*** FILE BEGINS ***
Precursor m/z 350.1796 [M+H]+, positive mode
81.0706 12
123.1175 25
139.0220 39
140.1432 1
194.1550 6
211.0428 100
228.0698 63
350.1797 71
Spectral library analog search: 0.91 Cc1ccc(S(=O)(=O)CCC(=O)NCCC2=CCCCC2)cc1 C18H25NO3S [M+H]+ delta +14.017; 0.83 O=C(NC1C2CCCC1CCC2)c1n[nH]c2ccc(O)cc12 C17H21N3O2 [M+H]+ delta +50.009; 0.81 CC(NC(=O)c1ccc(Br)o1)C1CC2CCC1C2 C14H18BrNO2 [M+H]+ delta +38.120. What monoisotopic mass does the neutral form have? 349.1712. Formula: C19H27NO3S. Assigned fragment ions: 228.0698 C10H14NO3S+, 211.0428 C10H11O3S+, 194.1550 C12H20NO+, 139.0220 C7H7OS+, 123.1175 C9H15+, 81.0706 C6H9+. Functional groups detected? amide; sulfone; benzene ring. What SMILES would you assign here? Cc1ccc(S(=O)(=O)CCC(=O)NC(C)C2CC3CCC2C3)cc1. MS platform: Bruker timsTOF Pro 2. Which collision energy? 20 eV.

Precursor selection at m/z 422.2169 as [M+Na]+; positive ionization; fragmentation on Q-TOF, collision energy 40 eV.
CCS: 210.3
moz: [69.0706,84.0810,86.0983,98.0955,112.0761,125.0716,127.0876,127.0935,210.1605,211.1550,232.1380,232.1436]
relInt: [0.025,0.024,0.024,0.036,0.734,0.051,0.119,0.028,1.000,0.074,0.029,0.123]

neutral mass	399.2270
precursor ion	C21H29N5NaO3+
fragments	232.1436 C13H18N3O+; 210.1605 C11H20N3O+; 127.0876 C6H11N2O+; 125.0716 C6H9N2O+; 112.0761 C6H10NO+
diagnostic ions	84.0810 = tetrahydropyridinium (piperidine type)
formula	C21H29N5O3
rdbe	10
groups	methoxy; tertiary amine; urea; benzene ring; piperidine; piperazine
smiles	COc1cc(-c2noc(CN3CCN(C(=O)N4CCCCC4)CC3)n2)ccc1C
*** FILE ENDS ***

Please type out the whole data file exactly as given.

Precursor m/z 350.1796 [M+H]+, positive mode
81.0706 12
123.1175 25
139.0220 39
140.1432 1
194.1550 6
211.0428 100
228.0698 63
350.1797 71
Spectral library analog search: 0.91 Cc1ccc(S(=O)(=O)CCC(=O)NCCC2=CCCCC2)cc1 C18H25NO3S [M+H]+ delta +14.017; 0.83 O=C(NC1C2CCCC1CCC2)c1n[nH]c2ccc(O)cc12 C17H21N3O2 [M+H]+ delta +50.009; 0.81 CC(NC(=O)c1ccc(Br)o1)C1CC2CCC1C2 C14H18BrNO2 [M+H]+ delta +38.120. What monoisotopic mass does the neutral form have? 349.1712. Formula: C19H27NO3S. Assigned fragment ions: 228.0698 C10H14NO3S+, 211.0428 C10H11O3S+, 194.1550 C12H20NO+, 139.0220 C7H7OS+, 123.1175 C9H15+, 81.0706 C6H9+. Functional groups detected? amide; sulfone; benzene ring. What SMILES would you assign here? Cc1ccc(S(=O)(=O)CCC(=O)NC(C)C2CC3CCC2C3)cc1. MS platform: Bruker timsTOF Pro 2. Which collision energy? 20 eV.

Precursor selection at m/z 422.2169 as [M+Na]+; positive ionization; fragmentation on Q-TOF, collision energy 40 eV.
CCS: 210.3
moz: [69.0706,84.0810,86.0983,98.0955,112.0761,125.0716,127.0876,127.0935,210.1605,211.1550,232.1380,232.1436]
relInt: [0.025,0.024,0.024,0.036,0.734,0.051,0.119,0.028,1.000,0.074,0.029,0.123]

neutral mass	399.2270
precursor ion	C21H29N5NaO3+
fragments	232.1436 C13H18N3O+; 210.1605 C11H20N3O+; 127.0876 C6H11N2O+; 125.0716 C6H9N2O+; 112.0761 C6H10NO+
diagnostic ions	84.0810 = tetrahydropyridinium (piperidine type)
formula	C21H29N5O3
rdbe	10
groups	methoxy; tertiary amine; urea; benzene ring; piperidine; piperazine
smiles	COc1cc(-c2noc(CN3CCN(C(=O)N4CCCCC4)CC3)n2)ccc1C